The palace and church stand on the banks of the River Thames right within sight of our shambolic Parliament. We and our good friends carefully avoided looking at it, or discussing what might be going on within.
Instead, we looked at all the terrific objects in the museum, which tells the story of English gardening. I was particularly taken with this huge three dimensional artwork created from mirrors and dried flowers. T. took the photo, and it gives a better idea of what it is like than anything I took.
If you look at the website you'll see that this museum runs some imaginative and interesting exhibitions. It's slightly off the beaten track, or always seems that way to me, but it really is worth a visit. In the old churchyard is the super but very odd tomb of the Tradescants, the famous plant collecting family who rose to fame in the 17th century. I have no idea why the tomb has a hydra on it, and nor, seemingly, has "Flickering Lamps" the blog I'm linking to above, which has a more detailed description of the tomb.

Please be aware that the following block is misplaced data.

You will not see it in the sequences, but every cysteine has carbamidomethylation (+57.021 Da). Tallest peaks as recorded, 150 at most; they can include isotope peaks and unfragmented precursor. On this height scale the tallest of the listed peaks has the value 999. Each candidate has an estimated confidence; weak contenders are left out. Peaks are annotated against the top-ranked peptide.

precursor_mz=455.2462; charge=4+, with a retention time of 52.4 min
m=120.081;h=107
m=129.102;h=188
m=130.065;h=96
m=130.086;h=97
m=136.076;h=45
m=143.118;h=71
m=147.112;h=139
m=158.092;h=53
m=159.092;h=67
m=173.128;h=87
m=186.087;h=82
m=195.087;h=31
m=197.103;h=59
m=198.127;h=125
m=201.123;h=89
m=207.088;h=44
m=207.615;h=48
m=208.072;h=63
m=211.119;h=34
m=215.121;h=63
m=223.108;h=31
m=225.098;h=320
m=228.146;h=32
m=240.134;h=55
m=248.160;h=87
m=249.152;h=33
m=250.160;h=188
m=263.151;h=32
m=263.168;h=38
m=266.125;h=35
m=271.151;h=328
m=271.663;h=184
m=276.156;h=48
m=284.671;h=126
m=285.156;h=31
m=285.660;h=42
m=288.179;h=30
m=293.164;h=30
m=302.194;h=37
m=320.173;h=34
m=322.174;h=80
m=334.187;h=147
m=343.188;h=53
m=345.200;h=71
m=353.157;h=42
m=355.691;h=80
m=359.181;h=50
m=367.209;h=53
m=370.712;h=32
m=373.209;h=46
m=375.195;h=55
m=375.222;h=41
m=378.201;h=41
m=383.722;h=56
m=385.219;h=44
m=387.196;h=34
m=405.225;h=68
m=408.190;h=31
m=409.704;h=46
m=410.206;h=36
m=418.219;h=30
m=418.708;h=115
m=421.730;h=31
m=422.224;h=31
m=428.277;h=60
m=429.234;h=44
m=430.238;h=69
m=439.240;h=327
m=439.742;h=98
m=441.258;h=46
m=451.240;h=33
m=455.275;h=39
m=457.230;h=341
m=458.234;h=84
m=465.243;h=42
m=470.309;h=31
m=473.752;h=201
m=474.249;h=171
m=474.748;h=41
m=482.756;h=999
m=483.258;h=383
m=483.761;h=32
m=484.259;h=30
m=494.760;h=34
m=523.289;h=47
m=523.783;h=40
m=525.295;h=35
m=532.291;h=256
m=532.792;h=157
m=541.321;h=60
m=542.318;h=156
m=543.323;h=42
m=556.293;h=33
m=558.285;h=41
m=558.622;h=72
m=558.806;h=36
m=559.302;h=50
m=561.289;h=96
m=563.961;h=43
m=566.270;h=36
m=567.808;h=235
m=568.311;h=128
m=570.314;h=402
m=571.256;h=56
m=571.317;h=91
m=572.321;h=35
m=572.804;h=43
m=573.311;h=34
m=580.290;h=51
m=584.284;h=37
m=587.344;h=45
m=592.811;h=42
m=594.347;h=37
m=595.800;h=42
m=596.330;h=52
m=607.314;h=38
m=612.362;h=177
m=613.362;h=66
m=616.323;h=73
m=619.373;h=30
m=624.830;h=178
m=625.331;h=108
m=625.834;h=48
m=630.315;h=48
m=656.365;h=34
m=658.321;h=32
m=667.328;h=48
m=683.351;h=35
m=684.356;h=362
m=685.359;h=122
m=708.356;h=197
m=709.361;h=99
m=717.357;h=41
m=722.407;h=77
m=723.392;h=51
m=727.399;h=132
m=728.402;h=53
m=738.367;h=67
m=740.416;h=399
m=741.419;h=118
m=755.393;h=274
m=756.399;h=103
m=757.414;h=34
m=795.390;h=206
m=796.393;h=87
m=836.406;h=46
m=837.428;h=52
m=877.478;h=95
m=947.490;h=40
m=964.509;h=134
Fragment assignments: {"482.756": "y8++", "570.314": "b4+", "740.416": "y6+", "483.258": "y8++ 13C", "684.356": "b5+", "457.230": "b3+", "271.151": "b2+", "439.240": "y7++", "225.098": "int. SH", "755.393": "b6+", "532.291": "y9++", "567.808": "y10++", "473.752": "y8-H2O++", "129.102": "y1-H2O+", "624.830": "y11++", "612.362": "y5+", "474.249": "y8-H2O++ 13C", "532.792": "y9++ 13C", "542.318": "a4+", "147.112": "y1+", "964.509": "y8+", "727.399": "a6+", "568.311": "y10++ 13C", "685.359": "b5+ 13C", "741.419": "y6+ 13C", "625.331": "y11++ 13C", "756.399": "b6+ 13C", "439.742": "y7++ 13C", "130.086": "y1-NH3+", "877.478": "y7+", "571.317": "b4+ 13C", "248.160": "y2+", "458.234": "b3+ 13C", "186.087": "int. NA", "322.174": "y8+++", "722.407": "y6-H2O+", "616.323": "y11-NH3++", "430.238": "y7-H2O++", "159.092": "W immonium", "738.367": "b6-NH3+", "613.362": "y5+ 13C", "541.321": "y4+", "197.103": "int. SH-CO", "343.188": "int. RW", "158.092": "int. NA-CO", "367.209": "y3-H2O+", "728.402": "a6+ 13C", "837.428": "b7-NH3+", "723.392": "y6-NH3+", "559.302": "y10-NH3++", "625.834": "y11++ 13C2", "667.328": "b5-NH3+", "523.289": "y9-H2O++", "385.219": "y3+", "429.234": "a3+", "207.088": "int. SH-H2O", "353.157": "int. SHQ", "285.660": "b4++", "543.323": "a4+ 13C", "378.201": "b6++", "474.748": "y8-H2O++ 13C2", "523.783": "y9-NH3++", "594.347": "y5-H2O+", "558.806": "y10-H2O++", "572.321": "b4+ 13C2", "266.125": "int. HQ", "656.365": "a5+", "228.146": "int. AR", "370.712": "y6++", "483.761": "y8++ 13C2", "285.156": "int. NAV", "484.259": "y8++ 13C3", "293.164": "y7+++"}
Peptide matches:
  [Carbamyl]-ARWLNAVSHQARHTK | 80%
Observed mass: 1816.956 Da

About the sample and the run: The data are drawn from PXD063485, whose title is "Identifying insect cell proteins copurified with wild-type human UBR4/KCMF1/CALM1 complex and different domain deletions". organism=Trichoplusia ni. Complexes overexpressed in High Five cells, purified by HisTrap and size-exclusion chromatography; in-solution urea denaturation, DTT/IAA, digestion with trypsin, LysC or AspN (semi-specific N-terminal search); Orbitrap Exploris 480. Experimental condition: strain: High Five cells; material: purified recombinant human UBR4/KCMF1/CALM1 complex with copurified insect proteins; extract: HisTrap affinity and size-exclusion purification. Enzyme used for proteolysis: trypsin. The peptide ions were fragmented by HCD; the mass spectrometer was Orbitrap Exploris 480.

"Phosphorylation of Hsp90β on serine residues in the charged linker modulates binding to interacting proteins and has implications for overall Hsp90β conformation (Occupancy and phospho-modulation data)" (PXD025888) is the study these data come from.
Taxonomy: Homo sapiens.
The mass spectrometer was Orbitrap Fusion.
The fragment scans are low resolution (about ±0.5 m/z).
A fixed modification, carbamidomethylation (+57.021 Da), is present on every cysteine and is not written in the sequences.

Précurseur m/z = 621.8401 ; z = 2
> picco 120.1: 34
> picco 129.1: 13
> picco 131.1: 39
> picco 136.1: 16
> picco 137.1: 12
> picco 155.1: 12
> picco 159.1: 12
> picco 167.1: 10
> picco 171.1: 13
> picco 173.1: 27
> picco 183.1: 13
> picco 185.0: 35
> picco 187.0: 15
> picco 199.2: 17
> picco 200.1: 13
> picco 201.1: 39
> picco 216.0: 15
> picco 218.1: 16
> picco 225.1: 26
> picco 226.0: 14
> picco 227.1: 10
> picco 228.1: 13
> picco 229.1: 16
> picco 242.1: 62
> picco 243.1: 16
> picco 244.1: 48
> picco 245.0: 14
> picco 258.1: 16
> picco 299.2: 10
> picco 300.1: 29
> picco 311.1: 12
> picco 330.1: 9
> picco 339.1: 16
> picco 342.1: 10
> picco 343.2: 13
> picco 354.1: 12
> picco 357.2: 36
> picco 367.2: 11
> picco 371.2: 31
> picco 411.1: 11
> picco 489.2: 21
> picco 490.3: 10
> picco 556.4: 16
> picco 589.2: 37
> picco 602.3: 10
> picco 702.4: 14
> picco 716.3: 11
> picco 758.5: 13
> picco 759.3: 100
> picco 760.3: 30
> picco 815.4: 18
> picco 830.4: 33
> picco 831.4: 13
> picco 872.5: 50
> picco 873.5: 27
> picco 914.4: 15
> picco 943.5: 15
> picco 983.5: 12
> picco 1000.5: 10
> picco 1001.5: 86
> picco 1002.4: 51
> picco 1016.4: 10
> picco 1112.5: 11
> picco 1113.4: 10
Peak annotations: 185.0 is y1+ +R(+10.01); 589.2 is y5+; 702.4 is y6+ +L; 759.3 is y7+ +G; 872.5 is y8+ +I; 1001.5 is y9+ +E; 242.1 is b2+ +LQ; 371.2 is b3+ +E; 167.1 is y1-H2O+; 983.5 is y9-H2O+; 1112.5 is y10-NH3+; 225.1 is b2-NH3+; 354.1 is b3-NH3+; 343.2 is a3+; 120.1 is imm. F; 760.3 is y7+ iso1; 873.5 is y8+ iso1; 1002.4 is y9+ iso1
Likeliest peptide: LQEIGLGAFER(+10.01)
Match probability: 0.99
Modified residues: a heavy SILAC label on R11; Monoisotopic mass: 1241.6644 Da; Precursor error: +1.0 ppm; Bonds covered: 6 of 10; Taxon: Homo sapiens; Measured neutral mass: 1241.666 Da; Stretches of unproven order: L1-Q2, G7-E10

AND.... my Irish passport finally arrived! I'm delighted to have the Irish part of me acknowledged, and when I get a little bit clear, in May, I plan a "Becoming Irish" party.
My friend Marjorie, in Chicago, bought me some St. Patrick's Day merchandise and mailed it over. Chicago's proud of its Irish heritage and I'm delighted at this selection of stuff. So what to eat at this party? Irish family members suggest bacon, sausages and potatoes, and ye-e-e-es, I suppose so. Okay, Tayto potato crisps. Guinness. But I'm not crazy on those things myself, so could anyone reading this suggest any more unusual Irish recipes? We have had really terrific food in Belfast and West Cork not too long ago. I just can't remember what it was. ..